As mentioned in the previous articles dedicated to Elliott Waves trading here on ForexGator.com; markets spend most of the time in corrective waves or consolidation and therefore understanding how these waves are forming is crucial for successful trading.

Diving further into corrections, they can be either simple or complex ones, with complex corrections forming more often than the simple ones.

If a correction is a simple one, it can only be a flat, zigzag or a triangle, as these are the three simple corrections Elliott identified.

In order for a correction to be considered to be a complex one, there is the need for a wave that makes the connection between two or three simple corrections. This is the X wave.

As a rule of thumb, the X wave is always a corrective wave on its own, and therefore it should be labeled with letters, and not numbers. Of a lower degree, it can be either a simple correction (triangle, flat or zigzag), or a complex one.

Based on the above, it is not possible for the X wave to connect more than three simple corrections, and this means that any complex correction cannot have more than two X waves.

How to trade this X wave though? The thing to do or the key comes from the first simple correction that is forming before the X wave. This one cannot be a triangle, as a complex correction is never ending with a triangle, so the only other two possibilities are a zigzag or a flat.

Let’s assume the first correction is a zigzag; by the time the wave C of the zigzag is completed (and we can find out exactly when the termination point is because wave C in a zigzag is always an impulsive wave and it means the extension rule will give us its ending) one should place pending orders to trade in the direction of the zigzag but only after a meaningful retracement is coming.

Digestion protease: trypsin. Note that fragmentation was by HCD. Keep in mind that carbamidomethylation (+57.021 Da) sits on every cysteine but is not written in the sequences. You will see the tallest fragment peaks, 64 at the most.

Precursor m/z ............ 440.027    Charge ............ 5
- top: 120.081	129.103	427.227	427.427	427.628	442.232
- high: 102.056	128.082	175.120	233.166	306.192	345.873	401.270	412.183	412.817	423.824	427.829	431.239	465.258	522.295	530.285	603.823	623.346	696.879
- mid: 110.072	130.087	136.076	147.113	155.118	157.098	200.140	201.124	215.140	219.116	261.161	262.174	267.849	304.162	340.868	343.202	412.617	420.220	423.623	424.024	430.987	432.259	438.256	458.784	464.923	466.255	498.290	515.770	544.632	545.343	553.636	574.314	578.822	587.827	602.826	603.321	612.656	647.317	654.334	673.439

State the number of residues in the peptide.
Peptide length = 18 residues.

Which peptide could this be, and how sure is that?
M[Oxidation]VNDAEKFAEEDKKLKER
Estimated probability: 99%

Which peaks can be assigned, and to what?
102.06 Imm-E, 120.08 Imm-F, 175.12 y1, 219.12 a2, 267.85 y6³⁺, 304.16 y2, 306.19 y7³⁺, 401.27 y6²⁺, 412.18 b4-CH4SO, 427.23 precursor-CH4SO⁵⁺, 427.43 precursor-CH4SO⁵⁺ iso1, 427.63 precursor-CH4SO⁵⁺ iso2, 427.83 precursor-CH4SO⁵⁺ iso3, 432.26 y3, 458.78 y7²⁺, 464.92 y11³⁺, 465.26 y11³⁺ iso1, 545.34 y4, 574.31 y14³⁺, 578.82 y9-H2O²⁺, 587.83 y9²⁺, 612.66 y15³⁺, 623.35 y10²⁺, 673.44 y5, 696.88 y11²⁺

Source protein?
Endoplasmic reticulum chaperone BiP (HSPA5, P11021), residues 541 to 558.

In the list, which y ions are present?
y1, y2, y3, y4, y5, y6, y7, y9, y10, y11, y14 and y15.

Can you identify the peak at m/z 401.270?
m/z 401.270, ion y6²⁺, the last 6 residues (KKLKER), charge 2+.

The idea is to measure the whole length of the zigzag, basically from the start of wave A until the end of wave C. If the zigzag was a move to the downside, then pending sell orders should be placed at 23.6% retracement, 38.2% and 50%, with stop loss being at 61.8% retracement.

The reason for the stop loss to be at the golden ratio level comes from the fact that complex corrections that have an X wave to retrace more than 61.8% are pretty rare so chances are that the market is going to have a smaller one.

In the case the stop loss is being hit, any further dip should be bought as those corrections have almost equal legs and it means longs should be taken until the complex correction is over and a new trend starts.

The nature of the X wave is most of the time a simple one, and therefore the rules of a zigzag, triangle or flat should tell us more about the future price action to come. For example, if the X wave is a triangle, by the time it is completed, namely price is breaking the B-D trend line, it means the X wave is completed as well and the new simple correction starts.

Another way to trade a complex correction that involves an X wave is to wait for price to break below or above (depending on the direction of the correction) the termination point of the first simple correction and then simply trade the break. In this case, it is mandatory that the stop loss should be at the end of the X wave.

Corrective waves being that common, it is no wonder Elliott identified a lot of them and there are plenty of rules and conditions to be fulfilled before fully understanding where a complex correction ends.

Markets are full with fake moves, especially the forex market, and most of the times one has the impression that the market is breaking only to find out later that after the so-called break it is returning to the original point. This means the correction was not completed and, most likely, the spike or dip was an intervening X wave.

Next article here at ForexGator.com is going to deal with one concept that offers a great value when it comes to trading: a double or a triple top/bottom. These are powerful patterns as they signal a trend reversal, so identifying one provides a great competitive advantage; more on this in our next article.